Famous vessels dock in Old Montreal
By Beatrice Broderick-Auger
Tall Ships on the Quays took place in the Old Port of Montreal the 17-18-19 of Sept. on the Jacques-Cartier quays where docked three ships: The Bounty, Pride of Baltimore II and the Lynx.
Wondering through the crowded Old Port of Montreal on a sunny Sunday morning, there was no chance to get on these magnificent boats with out waiting hours on end, two to be exact.
One hundred and eighty feet long and 115 feet long high, the Bounty is a full rigged ship requiring 18 full time crewmembers to maneuver this ship. Hailing from Greenport in Long Island, New York, the Bounty was built in 1962, for the movie Mutiny on the Bounty starring Marlon Brandon. The Bounty was constructed in Lunenburg, Nova Scotia by MGM studios. In 2006, it received massive renovations so that it could be restored to its original Hollywood condition. These renovations took place in Boothbay Harbor, Maine.
Throughout the year of 2008 the Bounty traveled the world, finishing its tour in Tahiti where 220 years before, in 1788, it had its first arrival. The highlight of the bounty is that it was used during the filming of the second Pirates of the Caribbean.
The Pride of Baltimore II is a smaller ship called Barquentine. Its length is 157 feet, while the mast stands at 107 feet. The Pride of Baltimore II’s homeport is in Baltimore, Maryland. Owned by the state, the mission of this “topsail schooner built to the lines of an 1812-era Baltimore Clipper,” according to the pamphlet handed out during the tour, is to promote tourism and trades of Maryland. The boat Pride of Baltimore II has an international sailing schedule with 11 crewmembers aboard. The Pride of Baltimore II is a unique educational platform with onboard activities.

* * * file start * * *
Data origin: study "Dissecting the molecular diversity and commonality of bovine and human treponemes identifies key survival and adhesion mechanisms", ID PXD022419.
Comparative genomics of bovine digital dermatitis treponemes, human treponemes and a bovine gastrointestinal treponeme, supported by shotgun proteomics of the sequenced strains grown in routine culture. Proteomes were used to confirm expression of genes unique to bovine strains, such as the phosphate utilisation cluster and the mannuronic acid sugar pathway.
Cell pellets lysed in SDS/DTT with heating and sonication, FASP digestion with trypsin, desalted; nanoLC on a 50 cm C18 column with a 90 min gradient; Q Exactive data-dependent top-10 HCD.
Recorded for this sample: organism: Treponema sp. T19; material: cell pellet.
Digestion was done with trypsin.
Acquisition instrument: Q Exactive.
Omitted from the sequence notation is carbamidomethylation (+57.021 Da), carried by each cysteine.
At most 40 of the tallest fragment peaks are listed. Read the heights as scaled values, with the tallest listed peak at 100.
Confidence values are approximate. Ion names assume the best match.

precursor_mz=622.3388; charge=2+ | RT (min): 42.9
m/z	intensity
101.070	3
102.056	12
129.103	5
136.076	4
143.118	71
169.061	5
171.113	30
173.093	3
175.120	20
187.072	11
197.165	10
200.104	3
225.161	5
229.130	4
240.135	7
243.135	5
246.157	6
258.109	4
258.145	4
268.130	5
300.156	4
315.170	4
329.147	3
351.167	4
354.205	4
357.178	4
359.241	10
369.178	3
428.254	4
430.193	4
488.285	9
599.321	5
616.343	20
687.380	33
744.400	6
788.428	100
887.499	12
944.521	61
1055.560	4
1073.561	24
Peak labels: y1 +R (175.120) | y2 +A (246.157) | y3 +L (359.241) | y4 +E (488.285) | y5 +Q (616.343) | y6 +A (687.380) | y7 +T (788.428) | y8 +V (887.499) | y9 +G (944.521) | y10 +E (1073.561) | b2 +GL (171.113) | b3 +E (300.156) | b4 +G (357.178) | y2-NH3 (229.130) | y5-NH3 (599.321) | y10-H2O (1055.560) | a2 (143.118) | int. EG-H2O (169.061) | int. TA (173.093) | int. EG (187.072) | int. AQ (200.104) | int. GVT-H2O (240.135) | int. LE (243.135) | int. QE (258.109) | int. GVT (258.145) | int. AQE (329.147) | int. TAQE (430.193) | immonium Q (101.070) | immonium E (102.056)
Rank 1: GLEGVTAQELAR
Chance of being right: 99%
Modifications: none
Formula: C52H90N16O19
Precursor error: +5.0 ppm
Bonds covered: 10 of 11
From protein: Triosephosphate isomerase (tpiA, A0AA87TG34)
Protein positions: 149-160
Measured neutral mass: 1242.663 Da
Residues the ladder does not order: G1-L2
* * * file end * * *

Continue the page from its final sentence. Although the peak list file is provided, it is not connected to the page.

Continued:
Docked in Newport Beach, California the Lynx is an even smaller Barquentine boat. Its length is 122 feet and its rig height is only of 94 feet. In 1812, the Lynx was referred to as a “Letter of Marque.” The Lynx carried letters that allowed the crew to attack other nations during the first days of the war. She was a blockade-runner and offensive weapon of war. The Lynx was among the first ships to defend American Freedom. She now sails as a “living history museum, providing inspiration,” states the pamphlet. The Lynx is also used as a training vessel to study historical, environmental and ecological issues.
Fortunately, the nautical ambiance was presents through stands of various kinds: knot work shops, painting work shops, face paint, coffee stands and the DJ’s folk Canadian music. The numerous people dressed up as pirates or just wearing striped tops and the kids with their swards brought a festivity to the quays.